The move can bring many of the same benefits as other cloud migrations, including increased scalability and flexibility as well as the ability to shift from a capital expense (CAPEX) financing model to an operating expense (OPEX) model. That’s an especially attractive option for a customer engagement center, which can cost millions of dollars in capital to upgrade on-premises.
Perhaps even more important, a cloud customer engagement center allows organizations to rapidly adopt new services, which get pushed out automatically as vendors update their products. Customers — especially those from younger generations — expect companies to support an increasing number of engagement channels, including social media. The ability to roll these out as they become available is extremely valuable.
Still, moving to a cloud customer engagement center isn’t a matter of a simple lift and shift. Here are four steps organizations should take to successfully migrate their customer engagement centers to the public cloud.
Conduct Documentation and Discovery
Too often, companies attempt to migrate their customer engagement centers even though IT leaders don’t have a firm handle on what resources and data they’re currently managing. This is essential information, and organizations must conduct discovery around these assets and thoroughly document them, which will dramatically speed up the process of migrating to the cloud. Among the assets and information that should be documented: agents, call flows and back-end integrations.
Create a Cross-Functional Team
While IT staffers will likely lead much of the work of migrating a customer engagement center to the cloud, theirs shouldn’t be the only (or even necessarily the loudest) voices during this process. A cloud migration will affect not only the IT department but also business units and stakeholders charged with creating policies around governance and security. Everybody needs a seat at the table.
Carefully Consider Change Management
Typically, organizations don’t transfer their existing data during a move to a cloud customer engagement center. This means that call recordings and workforce management schedules may be lost during the migration. Organizations can, of course, move certain data to external storage, often opting to use a less expensive tier of on-premises storage.
But workforce management schedules for customer engagement centers are typically data-driven, meaning they are informed by years of call volume data to help optimize staffing levels. Managers must devise a plan to effectively create schedules while the new cloud system is still “learning” about the environment.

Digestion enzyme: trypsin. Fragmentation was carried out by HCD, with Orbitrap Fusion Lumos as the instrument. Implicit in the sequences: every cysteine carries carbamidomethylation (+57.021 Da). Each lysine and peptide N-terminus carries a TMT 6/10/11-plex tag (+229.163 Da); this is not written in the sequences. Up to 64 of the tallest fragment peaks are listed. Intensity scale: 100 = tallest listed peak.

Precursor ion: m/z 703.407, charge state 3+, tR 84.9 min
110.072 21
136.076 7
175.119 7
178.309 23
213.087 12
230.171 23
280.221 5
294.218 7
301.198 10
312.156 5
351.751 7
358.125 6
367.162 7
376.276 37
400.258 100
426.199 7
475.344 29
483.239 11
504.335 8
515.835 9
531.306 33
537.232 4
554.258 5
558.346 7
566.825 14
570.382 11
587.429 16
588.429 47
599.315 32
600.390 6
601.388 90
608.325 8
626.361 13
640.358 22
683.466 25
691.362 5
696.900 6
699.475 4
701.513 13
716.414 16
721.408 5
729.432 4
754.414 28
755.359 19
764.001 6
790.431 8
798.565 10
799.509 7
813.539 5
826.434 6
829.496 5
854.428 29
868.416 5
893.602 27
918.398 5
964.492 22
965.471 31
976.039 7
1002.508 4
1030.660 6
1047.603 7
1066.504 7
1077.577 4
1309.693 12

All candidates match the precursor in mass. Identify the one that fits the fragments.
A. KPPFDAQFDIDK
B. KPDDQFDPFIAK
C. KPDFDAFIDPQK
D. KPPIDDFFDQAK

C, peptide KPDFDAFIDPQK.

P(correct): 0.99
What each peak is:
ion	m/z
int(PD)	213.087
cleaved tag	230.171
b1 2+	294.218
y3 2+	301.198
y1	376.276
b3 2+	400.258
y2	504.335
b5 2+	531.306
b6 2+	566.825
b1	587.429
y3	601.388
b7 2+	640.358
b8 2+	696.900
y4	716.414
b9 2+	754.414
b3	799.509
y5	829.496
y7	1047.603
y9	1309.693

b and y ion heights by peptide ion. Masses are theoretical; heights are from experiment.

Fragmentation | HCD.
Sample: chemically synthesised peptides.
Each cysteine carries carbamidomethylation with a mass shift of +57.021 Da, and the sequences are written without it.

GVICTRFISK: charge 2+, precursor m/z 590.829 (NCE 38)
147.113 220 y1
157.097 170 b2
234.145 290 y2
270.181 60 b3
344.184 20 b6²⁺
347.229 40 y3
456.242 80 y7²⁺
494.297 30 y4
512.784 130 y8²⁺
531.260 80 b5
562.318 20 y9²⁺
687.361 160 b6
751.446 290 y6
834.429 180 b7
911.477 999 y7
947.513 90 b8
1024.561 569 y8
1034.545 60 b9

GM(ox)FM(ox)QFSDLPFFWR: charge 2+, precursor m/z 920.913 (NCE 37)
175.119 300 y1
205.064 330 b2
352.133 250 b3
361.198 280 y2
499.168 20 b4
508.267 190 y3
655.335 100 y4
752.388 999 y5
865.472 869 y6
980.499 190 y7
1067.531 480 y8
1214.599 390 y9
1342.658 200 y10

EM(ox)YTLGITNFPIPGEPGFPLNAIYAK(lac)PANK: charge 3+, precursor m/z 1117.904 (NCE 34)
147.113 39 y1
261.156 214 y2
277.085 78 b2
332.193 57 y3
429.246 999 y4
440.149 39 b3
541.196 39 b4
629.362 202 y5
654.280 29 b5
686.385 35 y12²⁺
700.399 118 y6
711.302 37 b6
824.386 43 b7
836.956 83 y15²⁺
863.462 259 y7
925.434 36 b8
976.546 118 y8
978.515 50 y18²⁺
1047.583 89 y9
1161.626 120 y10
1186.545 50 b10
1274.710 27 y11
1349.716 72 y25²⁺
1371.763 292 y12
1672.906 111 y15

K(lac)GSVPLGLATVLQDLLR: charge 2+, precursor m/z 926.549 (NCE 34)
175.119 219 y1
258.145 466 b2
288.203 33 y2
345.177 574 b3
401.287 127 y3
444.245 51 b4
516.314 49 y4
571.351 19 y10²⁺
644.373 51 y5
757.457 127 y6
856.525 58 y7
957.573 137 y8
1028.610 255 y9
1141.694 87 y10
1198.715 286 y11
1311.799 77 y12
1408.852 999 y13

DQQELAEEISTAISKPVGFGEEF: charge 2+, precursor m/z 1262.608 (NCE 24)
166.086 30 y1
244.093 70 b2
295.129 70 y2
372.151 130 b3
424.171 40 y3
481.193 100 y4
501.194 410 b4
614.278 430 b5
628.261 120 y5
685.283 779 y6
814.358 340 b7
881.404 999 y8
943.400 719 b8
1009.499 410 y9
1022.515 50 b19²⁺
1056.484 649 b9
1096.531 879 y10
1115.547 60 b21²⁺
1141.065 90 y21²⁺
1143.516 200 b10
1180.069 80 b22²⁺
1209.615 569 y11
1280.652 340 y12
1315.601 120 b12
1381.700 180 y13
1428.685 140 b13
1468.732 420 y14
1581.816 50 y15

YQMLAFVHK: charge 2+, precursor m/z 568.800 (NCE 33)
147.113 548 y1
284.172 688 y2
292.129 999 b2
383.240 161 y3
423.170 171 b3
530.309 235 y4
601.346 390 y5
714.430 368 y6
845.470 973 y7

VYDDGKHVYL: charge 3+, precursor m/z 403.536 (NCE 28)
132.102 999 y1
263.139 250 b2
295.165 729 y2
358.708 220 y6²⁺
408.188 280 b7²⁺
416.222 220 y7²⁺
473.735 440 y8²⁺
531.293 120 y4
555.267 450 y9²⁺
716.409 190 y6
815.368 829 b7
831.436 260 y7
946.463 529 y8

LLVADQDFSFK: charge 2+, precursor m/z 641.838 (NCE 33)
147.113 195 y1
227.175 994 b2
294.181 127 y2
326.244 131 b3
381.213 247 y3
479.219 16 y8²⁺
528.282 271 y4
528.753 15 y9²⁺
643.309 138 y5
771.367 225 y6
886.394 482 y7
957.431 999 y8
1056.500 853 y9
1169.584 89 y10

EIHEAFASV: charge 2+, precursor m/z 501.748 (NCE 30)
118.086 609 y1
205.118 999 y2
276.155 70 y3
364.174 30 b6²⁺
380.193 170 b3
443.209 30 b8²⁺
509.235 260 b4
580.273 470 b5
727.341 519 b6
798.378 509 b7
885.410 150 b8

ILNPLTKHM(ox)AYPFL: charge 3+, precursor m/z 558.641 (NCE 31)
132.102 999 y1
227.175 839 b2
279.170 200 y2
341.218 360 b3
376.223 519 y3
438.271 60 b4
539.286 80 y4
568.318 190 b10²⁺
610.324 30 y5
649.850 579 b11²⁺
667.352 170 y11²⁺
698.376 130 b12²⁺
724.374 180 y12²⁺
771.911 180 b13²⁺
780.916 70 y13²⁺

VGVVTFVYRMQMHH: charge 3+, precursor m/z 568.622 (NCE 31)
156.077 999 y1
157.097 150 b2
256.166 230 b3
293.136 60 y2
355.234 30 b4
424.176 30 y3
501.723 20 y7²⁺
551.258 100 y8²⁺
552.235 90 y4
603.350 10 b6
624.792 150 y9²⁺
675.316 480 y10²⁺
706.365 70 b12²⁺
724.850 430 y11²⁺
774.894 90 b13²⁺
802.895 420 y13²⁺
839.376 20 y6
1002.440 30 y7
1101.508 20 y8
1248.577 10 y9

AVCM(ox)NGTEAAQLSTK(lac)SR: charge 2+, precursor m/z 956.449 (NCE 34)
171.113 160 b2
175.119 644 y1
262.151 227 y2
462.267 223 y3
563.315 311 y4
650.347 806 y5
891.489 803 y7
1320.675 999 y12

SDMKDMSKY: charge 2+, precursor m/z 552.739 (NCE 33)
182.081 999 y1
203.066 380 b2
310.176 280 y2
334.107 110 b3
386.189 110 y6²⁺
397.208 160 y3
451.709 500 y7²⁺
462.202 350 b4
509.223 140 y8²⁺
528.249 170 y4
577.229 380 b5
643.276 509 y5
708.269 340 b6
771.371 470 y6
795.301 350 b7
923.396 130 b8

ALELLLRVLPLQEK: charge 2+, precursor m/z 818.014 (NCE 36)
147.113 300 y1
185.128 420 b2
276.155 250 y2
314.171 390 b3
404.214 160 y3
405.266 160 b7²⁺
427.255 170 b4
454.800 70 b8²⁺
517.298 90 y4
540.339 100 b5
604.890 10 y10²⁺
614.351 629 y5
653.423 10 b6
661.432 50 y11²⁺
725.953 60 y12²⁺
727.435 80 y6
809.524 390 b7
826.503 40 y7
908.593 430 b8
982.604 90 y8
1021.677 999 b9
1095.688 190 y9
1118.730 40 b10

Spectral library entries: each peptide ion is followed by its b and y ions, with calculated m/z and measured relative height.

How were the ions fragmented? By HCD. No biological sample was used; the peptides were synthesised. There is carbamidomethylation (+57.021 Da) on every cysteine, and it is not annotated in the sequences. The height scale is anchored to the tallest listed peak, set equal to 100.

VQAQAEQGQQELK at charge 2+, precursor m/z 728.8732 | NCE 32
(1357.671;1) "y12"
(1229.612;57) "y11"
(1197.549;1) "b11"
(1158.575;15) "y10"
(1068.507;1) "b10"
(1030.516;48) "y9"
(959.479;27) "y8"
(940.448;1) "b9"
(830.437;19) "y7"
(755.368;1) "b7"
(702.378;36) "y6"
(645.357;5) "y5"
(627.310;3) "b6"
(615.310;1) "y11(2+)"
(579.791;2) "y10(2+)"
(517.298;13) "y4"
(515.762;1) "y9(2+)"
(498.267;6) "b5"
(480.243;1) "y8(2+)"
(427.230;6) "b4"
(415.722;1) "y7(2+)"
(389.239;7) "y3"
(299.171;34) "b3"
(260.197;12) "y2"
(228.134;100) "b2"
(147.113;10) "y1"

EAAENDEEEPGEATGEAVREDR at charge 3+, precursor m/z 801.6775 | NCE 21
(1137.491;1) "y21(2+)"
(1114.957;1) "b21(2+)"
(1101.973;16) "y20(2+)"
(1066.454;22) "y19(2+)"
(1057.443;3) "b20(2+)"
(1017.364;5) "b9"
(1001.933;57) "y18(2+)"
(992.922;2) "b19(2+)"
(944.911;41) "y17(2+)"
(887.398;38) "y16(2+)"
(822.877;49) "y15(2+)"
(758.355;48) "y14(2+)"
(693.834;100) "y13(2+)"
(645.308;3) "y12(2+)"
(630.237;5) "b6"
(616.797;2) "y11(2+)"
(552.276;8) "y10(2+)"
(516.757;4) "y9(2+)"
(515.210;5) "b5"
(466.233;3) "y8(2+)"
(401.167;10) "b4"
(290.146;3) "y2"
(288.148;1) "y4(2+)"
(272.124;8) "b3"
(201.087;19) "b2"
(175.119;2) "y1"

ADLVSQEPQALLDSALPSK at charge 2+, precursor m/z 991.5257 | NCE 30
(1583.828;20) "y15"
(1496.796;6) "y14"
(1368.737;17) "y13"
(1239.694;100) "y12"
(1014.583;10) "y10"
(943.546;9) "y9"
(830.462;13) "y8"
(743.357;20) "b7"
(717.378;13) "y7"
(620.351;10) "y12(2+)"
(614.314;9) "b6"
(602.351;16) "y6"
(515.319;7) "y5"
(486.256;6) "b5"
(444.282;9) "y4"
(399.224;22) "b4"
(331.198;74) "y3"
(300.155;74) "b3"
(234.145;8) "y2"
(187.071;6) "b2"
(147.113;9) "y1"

Embrace Adoption Services
The move to the cloud may have ramifications on workflows that employees and managers have become accustomed to. Specifically, workforce optimization and workforce management processes typically look quite different after a migration, and users often resist changes to such fundamental workflows. Getting people up and running on a new system is partly a matter of training, but it’s also a matter of mindset. If business units don’t accept new workforce management or workforce optimization workflows, a migration effort is destined to fail. Adoption services can help organizations overcome this obstacle.
Fortunately, a move to a cloud customer engagement center gives organizations the ability to have both the old and new system up and running at the same time (without needing to support physical infrastructure for both). Leaders should carefully consider how they can use a short overlap period to build buy-in and competency around the new cloud contact center.
It’s also important to leverage adoption services on an ongoing basis in order to provide support when a cloud vendor releases a new feature that will change (and improve) the way customer engagement center managers and employees work. For on-premises systems, adoption services were often an afterthought. For cloud customer engagement centers, they should be a primary consideration.